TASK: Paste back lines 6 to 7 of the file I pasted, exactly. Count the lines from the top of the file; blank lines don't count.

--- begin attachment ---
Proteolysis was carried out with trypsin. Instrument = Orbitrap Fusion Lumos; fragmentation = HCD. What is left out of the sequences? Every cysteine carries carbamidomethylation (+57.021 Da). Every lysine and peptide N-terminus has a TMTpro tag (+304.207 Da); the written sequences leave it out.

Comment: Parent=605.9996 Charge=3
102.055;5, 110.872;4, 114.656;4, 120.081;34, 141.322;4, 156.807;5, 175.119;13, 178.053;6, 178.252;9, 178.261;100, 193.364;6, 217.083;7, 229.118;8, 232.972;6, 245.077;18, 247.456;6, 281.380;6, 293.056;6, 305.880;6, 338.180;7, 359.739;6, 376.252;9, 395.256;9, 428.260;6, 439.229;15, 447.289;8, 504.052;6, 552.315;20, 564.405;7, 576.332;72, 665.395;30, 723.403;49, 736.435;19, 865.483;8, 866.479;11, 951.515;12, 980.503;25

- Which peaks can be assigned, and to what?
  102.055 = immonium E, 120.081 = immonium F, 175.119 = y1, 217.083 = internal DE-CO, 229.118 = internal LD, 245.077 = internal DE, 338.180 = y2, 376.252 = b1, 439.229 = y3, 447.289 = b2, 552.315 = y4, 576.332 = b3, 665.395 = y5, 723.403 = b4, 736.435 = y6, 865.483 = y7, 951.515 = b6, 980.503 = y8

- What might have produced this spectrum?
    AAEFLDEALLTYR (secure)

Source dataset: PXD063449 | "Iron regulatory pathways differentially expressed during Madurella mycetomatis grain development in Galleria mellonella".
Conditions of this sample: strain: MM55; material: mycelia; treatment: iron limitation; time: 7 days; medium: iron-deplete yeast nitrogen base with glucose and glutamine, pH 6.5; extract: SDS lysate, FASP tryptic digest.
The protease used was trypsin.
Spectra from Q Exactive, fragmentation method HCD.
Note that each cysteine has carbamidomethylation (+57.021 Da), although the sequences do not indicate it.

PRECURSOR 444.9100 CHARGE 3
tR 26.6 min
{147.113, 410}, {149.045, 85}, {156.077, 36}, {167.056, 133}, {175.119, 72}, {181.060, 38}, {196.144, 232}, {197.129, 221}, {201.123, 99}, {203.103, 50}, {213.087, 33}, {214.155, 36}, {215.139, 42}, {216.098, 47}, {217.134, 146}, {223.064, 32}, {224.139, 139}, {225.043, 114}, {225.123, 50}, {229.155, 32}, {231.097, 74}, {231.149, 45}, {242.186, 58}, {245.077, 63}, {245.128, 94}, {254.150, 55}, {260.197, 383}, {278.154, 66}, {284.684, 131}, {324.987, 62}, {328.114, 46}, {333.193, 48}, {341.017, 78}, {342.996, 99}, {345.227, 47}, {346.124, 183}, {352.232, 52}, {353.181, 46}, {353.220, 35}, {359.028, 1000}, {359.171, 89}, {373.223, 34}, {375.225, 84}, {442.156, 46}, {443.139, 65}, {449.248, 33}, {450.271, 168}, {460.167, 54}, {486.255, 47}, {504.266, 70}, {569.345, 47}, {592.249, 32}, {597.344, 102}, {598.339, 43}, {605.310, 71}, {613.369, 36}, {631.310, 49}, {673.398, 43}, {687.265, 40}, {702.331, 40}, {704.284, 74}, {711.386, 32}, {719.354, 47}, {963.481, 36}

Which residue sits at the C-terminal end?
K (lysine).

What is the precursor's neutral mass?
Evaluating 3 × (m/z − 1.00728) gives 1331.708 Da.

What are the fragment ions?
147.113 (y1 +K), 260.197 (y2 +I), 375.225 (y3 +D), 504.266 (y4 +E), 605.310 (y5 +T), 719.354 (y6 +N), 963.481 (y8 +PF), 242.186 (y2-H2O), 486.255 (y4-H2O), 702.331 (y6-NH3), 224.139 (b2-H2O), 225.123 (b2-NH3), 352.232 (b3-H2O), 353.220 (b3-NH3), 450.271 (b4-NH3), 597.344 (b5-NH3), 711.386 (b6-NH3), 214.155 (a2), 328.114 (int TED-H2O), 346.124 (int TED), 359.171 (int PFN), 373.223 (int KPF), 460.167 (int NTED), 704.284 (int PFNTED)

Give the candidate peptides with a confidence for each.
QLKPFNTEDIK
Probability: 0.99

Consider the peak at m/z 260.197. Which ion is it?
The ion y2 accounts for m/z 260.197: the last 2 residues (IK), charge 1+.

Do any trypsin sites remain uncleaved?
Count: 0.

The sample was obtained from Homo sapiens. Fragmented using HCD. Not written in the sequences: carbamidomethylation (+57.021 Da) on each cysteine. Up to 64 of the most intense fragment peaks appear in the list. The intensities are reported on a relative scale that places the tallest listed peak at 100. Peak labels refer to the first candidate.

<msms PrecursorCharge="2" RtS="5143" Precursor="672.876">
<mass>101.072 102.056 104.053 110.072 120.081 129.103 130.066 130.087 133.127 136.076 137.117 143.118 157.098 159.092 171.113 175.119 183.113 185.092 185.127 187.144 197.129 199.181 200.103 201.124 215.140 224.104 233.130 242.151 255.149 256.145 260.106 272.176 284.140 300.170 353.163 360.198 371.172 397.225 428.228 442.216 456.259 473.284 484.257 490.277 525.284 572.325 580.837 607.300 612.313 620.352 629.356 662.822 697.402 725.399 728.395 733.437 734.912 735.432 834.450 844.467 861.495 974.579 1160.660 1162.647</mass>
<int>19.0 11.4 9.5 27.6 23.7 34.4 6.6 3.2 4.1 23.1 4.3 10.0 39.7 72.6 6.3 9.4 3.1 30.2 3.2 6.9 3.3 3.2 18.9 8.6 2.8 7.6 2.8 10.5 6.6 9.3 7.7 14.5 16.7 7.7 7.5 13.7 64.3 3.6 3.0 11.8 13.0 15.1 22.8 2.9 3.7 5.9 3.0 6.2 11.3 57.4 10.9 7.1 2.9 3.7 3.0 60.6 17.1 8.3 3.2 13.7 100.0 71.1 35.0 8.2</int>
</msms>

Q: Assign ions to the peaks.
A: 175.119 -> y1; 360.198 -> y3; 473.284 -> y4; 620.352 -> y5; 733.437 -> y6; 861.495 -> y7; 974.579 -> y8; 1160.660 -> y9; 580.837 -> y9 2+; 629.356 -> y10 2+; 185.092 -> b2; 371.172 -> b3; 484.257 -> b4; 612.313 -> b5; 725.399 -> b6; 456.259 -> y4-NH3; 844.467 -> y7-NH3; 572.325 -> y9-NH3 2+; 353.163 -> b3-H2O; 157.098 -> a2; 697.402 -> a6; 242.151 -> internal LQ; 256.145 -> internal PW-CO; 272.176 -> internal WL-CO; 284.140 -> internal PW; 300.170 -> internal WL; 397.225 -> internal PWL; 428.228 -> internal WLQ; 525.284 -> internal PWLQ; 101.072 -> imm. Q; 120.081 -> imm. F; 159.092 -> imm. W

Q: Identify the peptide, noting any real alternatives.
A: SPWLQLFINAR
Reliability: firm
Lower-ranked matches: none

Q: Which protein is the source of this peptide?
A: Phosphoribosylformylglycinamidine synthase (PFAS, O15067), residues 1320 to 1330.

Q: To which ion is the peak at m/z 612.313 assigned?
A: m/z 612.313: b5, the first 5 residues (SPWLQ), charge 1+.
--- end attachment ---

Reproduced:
- What might have produced this spectrum?
    AAEFLDEALLTYR (secure)